2017 Fall Kick-off Talk (Ron Zuckermann, LBNL) and Poster Session

“Sequence-controlled Peptoid Polymers: Folding and Assembly into Ordered Nanostructures”

Ronald N. Zuckermann, PhD, Senior Scientist and Facility Director, Biological Nanostructures, Molecular Foundry, Lawrence Berkeley National Laboratory

Wednesday, October 4nd, 2017 at 4:30 P.M.

Sapp Center Lecture Hall

Poster session and reception (food & drinks) to follow!

Abstract

A fundamental challenge in materials science is to create synthetic nanoarchitectures that rival the structural complexity found in nature. A promising bioinspired approach is to synthesize sequence-defined polymer chains that fold into precise protein-like structures.  In order to efficiently produce such information-rich polymer sequences, we use the automated solid-phase submonomer synthesis method to generate sequence-defined peptoid polymers up to 50 monomers in length. The method uses readily available primary amine synthons, allowing hundreds of chemically diverse sidechains to be cheaply introduced.  We use this method, along with computational modeling, to design, synthesize, assemble and engineer a variety of protein-mimetic nanostructures.  Here we examine peptoid sequences that can form highly ordered supramolecular assemblies of nanosheets and nanotubes, and compare their molecular structures to the fundamental structures found in biology.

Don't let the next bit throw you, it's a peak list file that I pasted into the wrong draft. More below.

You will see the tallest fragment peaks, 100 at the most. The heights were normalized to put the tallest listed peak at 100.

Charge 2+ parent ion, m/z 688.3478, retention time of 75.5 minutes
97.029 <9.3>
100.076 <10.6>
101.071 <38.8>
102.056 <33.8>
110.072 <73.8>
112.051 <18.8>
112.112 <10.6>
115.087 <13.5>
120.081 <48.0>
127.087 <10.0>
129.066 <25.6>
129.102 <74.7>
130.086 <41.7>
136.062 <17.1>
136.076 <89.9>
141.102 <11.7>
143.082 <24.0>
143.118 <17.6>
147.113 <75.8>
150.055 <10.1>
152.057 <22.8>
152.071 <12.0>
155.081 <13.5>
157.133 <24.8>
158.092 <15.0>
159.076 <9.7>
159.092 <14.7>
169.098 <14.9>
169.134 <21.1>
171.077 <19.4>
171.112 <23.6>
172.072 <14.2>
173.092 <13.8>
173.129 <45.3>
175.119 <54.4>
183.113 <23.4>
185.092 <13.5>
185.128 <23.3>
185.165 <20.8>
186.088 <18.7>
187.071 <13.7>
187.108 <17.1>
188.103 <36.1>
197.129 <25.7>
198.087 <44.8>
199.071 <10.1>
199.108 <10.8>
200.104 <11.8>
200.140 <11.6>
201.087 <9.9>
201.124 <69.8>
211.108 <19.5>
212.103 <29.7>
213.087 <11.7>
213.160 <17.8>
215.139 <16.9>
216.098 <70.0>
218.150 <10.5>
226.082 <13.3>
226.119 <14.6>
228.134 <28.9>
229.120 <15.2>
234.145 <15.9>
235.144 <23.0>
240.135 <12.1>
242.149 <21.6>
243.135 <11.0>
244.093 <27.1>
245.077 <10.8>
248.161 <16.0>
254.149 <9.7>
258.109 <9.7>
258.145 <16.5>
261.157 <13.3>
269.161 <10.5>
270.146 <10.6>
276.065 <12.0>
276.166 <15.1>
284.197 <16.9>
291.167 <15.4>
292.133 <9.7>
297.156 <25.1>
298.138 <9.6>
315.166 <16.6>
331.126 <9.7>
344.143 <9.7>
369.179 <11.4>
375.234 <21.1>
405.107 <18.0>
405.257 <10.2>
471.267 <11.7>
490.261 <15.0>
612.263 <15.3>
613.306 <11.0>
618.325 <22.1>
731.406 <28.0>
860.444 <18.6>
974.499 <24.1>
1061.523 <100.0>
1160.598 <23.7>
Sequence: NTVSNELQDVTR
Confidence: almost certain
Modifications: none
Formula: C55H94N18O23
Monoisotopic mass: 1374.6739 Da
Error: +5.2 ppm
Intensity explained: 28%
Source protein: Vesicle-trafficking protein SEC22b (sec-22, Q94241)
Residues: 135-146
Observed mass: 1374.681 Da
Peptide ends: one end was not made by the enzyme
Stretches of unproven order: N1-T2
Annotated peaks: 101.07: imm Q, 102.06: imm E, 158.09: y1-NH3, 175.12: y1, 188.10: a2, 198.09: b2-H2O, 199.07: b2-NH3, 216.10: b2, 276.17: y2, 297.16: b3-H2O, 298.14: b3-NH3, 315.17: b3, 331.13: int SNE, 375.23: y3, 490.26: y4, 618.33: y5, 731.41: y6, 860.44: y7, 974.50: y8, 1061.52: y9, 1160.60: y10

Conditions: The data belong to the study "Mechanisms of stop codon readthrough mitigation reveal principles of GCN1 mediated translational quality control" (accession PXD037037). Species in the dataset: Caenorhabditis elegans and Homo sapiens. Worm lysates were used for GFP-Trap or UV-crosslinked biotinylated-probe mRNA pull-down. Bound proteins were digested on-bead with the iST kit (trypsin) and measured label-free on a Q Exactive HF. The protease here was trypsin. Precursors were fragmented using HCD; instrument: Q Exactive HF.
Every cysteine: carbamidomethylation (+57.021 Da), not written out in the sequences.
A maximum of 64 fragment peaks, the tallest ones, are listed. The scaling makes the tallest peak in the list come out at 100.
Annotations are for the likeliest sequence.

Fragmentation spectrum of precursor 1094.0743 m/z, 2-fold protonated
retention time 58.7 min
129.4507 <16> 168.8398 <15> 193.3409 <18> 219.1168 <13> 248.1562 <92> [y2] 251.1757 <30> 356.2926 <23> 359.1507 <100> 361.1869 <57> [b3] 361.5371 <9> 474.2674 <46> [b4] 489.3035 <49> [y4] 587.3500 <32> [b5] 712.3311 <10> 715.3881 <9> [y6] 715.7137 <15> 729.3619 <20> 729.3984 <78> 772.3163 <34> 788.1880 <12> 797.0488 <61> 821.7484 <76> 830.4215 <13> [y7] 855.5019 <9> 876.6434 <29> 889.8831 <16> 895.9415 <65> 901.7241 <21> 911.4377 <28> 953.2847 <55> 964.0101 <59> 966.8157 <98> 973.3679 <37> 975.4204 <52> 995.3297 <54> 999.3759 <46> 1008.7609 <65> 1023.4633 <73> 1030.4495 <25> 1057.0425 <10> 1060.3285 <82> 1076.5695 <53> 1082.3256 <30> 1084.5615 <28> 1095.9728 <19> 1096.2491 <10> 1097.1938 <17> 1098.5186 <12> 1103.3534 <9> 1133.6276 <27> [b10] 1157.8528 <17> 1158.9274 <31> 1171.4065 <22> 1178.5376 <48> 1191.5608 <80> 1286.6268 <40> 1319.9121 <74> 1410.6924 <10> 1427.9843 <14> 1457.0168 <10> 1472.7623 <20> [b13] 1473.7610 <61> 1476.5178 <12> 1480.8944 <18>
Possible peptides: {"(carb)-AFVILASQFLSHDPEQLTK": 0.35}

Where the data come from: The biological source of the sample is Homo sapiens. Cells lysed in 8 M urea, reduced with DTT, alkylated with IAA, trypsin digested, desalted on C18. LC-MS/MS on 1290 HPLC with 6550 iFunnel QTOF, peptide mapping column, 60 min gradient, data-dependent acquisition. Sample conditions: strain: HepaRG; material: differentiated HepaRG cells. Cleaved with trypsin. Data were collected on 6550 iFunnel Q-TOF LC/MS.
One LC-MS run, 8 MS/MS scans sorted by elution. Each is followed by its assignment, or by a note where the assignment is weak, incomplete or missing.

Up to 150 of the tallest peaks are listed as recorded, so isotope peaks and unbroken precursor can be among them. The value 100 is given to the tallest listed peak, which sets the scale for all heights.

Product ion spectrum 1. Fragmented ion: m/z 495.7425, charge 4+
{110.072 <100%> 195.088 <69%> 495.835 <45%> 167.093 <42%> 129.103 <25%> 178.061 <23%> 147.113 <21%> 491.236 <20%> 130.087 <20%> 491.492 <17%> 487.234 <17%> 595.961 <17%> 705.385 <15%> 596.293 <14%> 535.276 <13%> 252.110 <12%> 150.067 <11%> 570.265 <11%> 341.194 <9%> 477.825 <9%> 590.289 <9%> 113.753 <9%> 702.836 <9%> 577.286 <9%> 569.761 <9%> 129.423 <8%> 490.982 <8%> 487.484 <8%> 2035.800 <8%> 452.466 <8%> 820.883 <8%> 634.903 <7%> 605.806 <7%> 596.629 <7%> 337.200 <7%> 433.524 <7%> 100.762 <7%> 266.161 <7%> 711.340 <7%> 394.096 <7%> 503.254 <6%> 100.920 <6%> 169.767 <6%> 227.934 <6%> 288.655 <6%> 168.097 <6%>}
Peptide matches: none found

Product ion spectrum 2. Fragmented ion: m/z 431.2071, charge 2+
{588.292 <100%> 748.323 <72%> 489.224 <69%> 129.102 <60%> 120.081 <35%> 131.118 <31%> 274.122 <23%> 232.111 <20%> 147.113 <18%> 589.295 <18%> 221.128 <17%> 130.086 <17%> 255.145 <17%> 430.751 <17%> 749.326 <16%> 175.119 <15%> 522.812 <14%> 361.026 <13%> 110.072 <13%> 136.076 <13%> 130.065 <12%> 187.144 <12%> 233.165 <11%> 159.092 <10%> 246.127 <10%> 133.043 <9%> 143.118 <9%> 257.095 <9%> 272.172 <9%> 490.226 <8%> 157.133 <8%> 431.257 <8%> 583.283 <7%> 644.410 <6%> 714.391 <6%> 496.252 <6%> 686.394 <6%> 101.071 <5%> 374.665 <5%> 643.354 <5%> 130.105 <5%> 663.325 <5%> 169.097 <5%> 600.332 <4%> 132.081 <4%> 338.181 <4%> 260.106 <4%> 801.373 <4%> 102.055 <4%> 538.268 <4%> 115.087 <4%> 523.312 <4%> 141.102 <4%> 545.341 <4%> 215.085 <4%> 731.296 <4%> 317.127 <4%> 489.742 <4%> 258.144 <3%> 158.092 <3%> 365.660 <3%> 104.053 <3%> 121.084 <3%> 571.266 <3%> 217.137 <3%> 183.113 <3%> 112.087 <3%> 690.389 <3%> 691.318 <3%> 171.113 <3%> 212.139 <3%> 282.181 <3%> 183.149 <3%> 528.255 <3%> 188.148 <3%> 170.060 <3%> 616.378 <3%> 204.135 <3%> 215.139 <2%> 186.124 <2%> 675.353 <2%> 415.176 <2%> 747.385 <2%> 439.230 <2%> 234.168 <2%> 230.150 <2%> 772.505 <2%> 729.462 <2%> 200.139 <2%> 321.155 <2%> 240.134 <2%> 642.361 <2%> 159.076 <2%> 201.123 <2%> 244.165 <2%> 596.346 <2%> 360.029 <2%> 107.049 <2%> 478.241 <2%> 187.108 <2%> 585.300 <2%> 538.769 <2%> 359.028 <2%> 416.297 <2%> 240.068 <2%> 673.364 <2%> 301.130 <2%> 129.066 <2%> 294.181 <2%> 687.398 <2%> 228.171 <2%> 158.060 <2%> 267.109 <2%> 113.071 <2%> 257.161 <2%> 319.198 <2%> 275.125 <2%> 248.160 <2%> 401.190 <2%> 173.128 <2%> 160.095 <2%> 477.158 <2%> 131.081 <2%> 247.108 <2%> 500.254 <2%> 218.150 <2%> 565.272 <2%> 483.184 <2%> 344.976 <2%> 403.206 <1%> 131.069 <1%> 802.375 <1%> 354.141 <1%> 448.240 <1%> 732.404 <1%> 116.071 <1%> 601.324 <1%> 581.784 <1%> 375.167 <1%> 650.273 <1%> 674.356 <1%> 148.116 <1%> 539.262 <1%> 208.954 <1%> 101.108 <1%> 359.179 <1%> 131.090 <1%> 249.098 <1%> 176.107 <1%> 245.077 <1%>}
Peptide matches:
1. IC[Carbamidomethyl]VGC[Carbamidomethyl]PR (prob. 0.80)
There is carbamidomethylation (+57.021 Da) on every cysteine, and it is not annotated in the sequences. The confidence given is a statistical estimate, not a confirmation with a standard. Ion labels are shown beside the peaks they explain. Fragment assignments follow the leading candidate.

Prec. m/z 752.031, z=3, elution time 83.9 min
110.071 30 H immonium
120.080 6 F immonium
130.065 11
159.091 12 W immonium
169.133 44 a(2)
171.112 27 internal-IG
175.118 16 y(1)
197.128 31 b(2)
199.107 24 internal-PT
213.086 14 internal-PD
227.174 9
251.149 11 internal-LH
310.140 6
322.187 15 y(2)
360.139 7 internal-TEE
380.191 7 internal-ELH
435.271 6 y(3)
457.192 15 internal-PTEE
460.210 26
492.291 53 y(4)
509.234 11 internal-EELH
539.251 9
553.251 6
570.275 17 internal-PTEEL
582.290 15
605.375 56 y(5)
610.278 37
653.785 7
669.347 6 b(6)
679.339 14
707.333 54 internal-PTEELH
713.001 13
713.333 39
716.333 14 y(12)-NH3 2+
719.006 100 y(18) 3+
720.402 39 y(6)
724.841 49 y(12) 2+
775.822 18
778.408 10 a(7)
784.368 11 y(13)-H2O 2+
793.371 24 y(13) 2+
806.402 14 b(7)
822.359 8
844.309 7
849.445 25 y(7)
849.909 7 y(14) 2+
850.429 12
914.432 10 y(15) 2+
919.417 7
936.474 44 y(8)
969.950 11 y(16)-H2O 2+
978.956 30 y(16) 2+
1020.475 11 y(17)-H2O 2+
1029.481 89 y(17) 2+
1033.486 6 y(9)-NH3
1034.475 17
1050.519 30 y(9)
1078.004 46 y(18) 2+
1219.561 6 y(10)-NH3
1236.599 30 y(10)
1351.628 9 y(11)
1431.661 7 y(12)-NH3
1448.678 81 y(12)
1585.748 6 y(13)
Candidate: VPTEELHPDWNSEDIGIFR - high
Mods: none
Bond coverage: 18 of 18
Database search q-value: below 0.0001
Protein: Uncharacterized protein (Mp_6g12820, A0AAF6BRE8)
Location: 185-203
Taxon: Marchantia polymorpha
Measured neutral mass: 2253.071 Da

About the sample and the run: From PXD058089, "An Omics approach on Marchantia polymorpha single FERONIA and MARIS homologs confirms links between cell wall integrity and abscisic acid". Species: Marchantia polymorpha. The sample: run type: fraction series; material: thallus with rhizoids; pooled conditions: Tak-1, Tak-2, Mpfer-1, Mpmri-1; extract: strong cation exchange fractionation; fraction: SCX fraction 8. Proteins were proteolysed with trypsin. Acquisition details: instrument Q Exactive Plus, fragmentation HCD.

Background

Ronald Zuckermann received his Ph.D. in Bioorganic Chemistry with Dr. Peter Schultz in 1989 from UC Berkeley, where he worked on the synthesis of semi-synthetic nucleases capable of the sequence-specific cleavage of RNA. After receiving the first Schultz group Ph.D., he became one of the founding chemists at Protos Corp., developing several key drug discovery technologies such as robotic combinatorial library synthesizers, affinity selection methods and a novel class of heteropolymers called “Peptoids”. Chiron Corp. acquired Protos in 1991 where this work continued and was applied to small molecule drug discovery, new biomaterials and DNA delivery. In early 2006, he joined the Lawrence Berkeley National Laboratory, where he is currently Facility Director of the Biological Nanostructures Facility at The Molecular Foundry. There he is expanding the application of peptoid polymers to mimic the structure and function of proteins, by folding peptoid chains into defined nanoarchitectures. He was promoted to Senior Scientist in 2011. He has published over 115 papers and is co-inventor on 38 patents.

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